Notwithstanding, should we understand God's sovereignty as being primarily a matter of His being in direct and constant control of all that happens in creation, we should have an easy answer for questions about predestination and election. Surely we reason, if God's sovereignty is defined according to an universal automatonic presumption - that is, if God's sovereignty can be described in terms of God determining every action in creation, such that every action is caused directly by God Himself - then we need understand the doctrines of election and predestination as being the natural result of God's sovereignty - since God causes everything.
The most significant problem with that model is perhaps philosophical.
If God causes me to follow Christ, can I (by any means) take credit for being drawn thus? If my drawing was not according to my own choice or merit, but according to God's sovereignty (as defined by his controlling all things) then my election is the result of God sovereign control over me, since I can in no way resist God's will.
But if we are going to premise our election on this kind of sovereignty, we ought to be consistent, because if the sovereignty of God means that God causes all things, then every time I disobey God, it is only because God has willed that I do so, and I cannot resist God's will.
That is where the philosophy comes in.
How can I be held guilty for obeying God's sovereign decree that I disobey Him? The best answer to this philosophical conundrum is that God can do whatever He wants, because He is God after all, and that no matter how unjust it appears on the surface, we ultimately lack a sufficient moral perspective to judge God for doing it this way. I consider that particular defense on par with the playground defense of "I say it works this way, nyah, nyah!"
he other take I want to mention understands God's sovereignty in this way: That while God was certainly the first, direct cause of everything in creation, He nevertheless gave authority to Adam over the earth and over created, and in so doing allowance was made in God's sovereignty for His will to be be done indirect through man - and through providential causality. God was still perfectly sovereign, nothing in all of creation could happen unless the Lord allowed it to happen - but God unlike the first six days, where God was dictating everything that happened in all of creation, on the seventh day God rested - His sovereign control over all of creation was no longer characterized primarily by direct intervention, but now was carried out through Adam, the primary mediator between God and creation.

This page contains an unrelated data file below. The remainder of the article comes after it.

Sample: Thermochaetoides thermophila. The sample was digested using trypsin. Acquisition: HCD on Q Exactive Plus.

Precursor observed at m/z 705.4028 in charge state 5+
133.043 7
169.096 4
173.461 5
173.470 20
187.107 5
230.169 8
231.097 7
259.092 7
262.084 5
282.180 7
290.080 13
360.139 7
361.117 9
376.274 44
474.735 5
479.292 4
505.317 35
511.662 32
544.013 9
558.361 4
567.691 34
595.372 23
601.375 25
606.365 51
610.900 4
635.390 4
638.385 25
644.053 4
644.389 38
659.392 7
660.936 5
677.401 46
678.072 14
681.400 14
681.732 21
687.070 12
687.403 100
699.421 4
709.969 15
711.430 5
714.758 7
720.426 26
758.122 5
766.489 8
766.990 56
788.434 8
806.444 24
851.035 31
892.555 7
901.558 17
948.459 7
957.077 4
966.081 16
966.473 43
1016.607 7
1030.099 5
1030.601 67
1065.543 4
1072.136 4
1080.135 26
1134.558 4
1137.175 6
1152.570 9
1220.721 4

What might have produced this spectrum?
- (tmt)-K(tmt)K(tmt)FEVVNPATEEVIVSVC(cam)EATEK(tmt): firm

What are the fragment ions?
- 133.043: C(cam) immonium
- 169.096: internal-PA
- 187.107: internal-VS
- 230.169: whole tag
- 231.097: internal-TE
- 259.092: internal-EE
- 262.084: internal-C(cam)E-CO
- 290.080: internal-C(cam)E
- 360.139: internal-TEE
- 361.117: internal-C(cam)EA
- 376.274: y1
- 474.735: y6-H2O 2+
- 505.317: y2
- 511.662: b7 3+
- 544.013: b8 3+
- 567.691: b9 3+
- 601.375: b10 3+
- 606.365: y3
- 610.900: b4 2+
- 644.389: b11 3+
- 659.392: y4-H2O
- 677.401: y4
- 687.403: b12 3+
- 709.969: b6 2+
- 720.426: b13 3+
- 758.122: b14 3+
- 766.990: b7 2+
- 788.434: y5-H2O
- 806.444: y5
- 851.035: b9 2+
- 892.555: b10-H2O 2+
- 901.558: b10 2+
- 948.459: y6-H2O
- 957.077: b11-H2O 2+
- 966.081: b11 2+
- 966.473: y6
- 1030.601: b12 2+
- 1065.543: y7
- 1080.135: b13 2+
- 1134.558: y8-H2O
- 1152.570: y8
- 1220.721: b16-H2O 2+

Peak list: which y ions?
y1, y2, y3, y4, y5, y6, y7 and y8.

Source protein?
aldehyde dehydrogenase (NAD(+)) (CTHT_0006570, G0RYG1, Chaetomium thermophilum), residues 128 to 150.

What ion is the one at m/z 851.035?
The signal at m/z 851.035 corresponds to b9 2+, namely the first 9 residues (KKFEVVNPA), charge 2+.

Only Adam fell.
We want to be fair here too. In our first scenario we were basically saying that Adam sinned as a result of God determining beforehand to impose upon Adam's will in some way so as to directly cause Adam to perform a sinful deed which was by definition, quite contrary to the perfect nature God had created Adam with. In our second scenario, we are saying that God providentially ordained that Adam would sin and when Adam did, it God was not behind him pulling the strings.
The difference is not as simple as saying "directly" for one and "indirectly/providentially" for the other - though that might seem to be all we are doing. So in all fairness we ought to distinguish with greater clarity what we are saying.
In the second scenario, God designed Adam with a built in vulnerability - he was not impervious to temptation and sin. This was not a corruption, or a design flaw, it was by perfectly in accord with God's sovereign will and his express design. Adam would fall.
We pause at this point to remind the reader that even though God created Adam as being susceptible to sin - yet God did not force Adam to sin. We might argue that it was wrong for God to make Adam this way - but that is the argument of the pot makes with the potter, "Why have you made me thus?" Setting aside the image of the pot and the potter, we reason could just as easily word it this way, "How can God hold a man accountable for doing something that God could have prevented by designing Adam to be impervious to temptation and sin?"
I hope when we state it that way, it is a little more clear. God is not to be blamed for Adam's sin, even if God designed Adam in such a way that Adam would sin. Adam was given authority on earth by God, and he used that authority (freedom) to rebel against God, and God cannot be blamed for Adam's abuse of authority just because God gave Adam the authority.